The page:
WEIGHTLINE 082: 85Kg
My son has recently expressed an interest in adopting a Vegan diet. But his main concern is to be healthy & he's worried that he can't eat some of his favourite foods any more. So he is starting to be driven down the "you will follow this dietary regime absolutely or we will shame you into thinking you are a failure" type route.
This is the thinking that has got so many of us, including me, into trouble. And this is why 'diets' are such huge business around the world. Apart from becoming vegan or vegetarian on conscientious grounds, which I cannot argue with, there is absolutely no reason to be hounded into only eating, or not eating, specific things for the rest of your life. So many of us have problems controlling our weight & it is mainly because we like the wrong types of foods & eat them, too much of them. Not exclusively, as there are medical reasons for obesity, but giving in to temptation is the majority issue. So don't follow a 'diet' whether it is vegan, vegetarian, mormon or atkins. Create your own personalised diet that really works for you. OK, this entails understanding what is good for you & what is not & this is a complete minefield as there is so much conflicting advice & very strong opposing opinions. So you need to read, absorb & make up your own mind.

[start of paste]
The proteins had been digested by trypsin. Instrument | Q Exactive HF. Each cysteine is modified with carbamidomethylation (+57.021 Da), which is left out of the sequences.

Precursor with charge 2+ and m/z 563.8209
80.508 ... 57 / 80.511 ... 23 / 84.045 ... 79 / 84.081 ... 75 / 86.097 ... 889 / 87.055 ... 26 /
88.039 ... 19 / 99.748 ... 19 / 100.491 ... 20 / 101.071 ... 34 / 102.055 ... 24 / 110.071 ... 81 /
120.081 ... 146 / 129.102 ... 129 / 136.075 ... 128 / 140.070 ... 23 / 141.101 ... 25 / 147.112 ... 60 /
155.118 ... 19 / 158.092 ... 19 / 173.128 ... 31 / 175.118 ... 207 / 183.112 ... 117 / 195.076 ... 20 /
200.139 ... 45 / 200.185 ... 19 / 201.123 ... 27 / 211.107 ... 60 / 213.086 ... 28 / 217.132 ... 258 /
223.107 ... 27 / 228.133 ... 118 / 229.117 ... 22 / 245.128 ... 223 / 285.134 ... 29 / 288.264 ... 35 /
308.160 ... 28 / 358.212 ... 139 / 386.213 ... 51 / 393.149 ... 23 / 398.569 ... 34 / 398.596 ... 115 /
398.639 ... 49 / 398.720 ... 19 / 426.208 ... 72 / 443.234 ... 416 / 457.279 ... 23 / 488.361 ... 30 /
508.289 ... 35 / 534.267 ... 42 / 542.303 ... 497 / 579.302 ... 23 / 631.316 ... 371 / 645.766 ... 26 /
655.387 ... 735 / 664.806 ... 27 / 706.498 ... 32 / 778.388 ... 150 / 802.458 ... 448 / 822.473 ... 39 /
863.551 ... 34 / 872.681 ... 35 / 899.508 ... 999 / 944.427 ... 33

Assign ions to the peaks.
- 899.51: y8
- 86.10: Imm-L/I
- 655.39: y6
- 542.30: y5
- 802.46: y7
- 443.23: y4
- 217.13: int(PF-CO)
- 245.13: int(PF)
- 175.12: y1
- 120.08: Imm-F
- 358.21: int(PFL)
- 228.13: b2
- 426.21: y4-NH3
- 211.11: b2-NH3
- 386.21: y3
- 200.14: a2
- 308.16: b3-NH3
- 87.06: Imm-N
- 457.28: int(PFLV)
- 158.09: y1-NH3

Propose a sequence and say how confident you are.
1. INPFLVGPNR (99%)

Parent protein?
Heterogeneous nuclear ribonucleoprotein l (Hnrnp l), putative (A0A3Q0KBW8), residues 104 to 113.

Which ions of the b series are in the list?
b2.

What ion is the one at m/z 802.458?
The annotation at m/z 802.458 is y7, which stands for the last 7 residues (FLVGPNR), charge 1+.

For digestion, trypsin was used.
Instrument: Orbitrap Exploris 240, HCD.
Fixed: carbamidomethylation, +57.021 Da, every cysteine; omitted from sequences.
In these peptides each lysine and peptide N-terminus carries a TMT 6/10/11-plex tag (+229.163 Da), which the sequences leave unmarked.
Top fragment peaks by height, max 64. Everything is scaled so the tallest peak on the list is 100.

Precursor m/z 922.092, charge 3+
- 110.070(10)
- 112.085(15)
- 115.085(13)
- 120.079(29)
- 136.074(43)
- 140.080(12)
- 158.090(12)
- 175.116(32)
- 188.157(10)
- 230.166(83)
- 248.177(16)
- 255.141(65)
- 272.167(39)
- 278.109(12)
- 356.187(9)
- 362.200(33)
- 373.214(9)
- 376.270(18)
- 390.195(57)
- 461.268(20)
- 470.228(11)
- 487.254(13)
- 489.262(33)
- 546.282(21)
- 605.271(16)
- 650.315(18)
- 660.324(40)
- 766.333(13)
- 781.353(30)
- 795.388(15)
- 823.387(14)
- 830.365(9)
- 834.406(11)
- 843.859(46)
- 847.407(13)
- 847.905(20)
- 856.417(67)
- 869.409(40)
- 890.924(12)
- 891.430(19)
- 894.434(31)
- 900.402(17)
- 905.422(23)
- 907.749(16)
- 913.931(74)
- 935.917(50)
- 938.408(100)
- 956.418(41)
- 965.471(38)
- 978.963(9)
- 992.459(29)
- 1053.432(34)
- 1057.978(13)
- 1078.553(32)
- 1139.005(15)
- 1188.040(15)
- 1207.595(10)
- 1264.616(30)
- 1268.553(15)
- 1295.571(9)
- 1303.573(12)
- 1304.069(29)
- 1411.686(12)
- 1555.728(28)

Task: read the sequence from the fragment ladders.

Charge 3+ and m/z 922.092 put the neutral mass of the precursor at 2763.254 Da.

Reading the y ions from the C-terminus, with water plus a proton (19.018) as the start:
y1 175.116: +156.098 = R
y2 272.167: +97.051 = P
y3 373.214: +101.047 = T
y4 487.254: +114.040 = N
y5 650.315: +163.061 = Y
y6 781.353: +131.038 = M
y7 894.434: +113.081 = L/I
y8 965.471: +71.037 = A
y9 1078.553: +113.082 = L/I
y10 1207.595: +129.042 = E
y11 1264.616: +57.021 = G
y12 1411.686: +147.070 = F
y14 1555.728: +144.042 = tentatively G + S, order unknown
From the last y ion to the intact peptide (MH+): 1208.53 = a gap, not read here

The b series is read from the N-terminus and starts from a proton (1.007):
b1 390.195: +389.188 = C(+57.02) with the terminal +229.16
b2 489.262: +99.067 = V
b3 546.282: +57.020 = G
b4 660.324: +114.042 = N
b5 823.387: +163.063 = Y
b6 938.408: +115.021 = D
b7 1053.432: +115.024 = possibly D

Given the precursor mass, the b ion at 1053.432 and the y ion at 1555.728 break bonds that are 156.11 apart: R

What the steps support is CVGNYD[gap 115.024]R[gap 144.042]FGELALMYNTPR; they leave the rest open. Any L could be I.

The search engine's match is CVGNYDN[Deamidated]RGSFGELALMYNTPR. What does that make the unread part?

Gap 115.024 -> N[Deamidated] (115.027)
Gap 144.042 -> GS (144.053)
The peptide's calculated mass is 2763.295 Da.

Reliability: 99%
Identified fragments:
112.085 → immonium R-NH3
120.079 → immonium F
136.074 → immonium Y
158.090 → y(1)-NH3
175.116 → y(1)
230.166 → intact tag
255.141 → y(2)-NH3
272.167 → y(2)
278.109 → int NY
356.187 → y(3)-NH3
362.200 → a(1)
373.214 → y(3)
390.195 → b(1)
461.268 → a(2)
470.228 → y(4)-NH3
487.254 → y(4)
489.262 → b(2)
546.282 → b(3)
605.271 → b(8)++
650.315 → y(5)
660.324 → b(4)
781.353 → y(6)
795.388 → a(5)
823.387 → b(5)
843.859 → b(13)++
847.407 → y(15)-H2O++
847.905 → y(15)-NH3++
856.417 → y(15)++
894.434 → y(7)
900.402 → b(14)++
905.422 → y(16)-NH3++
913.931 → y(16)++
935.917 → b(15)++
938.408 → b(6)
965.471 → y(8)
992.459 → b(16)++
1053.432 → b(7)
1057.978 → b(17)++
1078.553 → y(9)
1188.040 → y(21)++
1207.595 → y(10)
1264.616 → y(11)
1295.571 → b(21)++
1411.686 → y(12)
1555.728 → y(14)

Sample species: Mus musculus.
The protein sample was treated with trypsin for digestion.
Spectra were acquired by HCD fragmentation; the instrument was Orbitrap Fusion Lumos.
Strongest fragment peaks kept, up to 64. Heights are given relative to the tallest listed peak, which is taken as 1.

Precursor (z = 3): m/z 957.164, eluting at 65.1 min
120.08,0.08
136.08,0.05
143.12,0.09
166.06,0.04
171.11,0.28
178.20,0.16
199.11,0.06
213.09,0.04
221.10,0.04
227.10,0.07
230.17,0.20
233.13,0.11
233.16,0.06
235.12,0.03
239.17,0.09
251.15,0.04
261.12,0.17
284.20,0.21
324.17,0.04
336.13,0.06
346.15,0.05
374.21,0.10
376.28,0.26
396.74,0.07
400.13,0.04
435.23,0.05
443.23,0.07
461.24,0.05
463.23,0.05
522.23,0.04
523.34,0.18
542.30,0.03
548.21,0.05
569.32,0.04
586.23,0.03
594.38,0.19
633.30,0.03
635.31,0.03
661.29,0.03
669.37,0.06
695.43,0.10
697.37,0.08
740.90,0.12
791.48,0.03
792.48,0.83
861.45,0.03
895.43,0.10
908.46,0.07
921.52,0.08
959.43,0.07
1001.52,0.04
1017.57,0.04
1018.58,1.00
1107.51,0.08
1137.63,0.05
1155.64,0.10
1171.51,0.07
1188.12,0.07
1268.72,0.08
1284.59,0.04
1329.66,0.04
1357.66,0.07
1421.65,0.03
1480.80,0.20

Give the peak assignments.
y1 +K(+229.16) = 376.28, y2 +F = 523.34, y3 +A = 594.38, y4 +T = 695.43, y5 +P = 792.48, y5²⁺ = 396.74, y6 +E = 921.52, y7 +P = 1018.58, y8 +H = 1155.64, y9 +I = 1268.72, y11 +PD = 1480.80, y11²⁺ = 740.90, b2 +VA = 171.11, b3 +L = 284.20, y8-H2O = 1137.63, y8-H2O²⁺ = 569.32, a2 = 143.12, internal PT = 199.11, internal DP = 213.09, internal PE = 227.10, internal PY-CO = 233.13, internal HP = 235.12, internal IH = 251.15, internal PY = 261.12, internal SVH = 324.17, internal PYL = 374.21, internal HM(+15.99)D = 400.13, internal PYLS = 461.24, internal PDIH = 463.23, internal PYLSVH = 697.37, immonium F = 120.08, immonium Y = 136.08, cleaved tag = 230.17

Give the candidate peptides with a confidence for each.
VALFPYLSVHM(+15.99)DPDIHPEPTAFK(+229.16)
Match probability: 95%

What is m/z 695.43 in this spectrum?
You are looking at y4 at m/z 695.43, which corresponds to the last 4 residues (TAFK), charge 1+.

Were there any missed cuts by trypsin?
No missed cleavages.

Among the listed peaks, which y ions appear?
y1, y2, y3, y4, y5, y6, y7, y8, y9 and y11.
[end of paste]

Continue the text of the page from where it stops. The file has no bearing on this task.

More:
The advice I gave my son I think works for most people, although the starting point might vary a bit. I told him to start with a vegan diet because that was his starting point anyway (which is probably the simplest, but not necessarily the most healthy) & then work in two different elements. Discover all the things that his body would be lacking following that diet (protein is supposedly quite a big one for vegans) & then find foods that he liked that would add those elements back into his regime. So, in his case, eggs and / or fish would give him the protein he needs. Note that neither of these are vegan, but that is exactly the point. Then examine all the foods he liked to eat & if they weren't particularly bad for the body, add them back in. Lastly, don't worry about occasionally having 'bad' foods as a treat, so long as they do not become habitual in any way. Please note, the key issue here is foods he enjoys eating, irrespective of whether they 'belong' to a defined dietary regime.
As long as we avoid processed foods & sugar & eat mainly fresh, local, free range, organic & well-nourished food sources, we'll be fine. But the key element to the success in all of this is enjoyment. Do not force yourself to eat things you don't like. You'll be unhappy and / or it won't last. Don't give in to the 'Dietary Regime' monsters, do it yourself. Be free!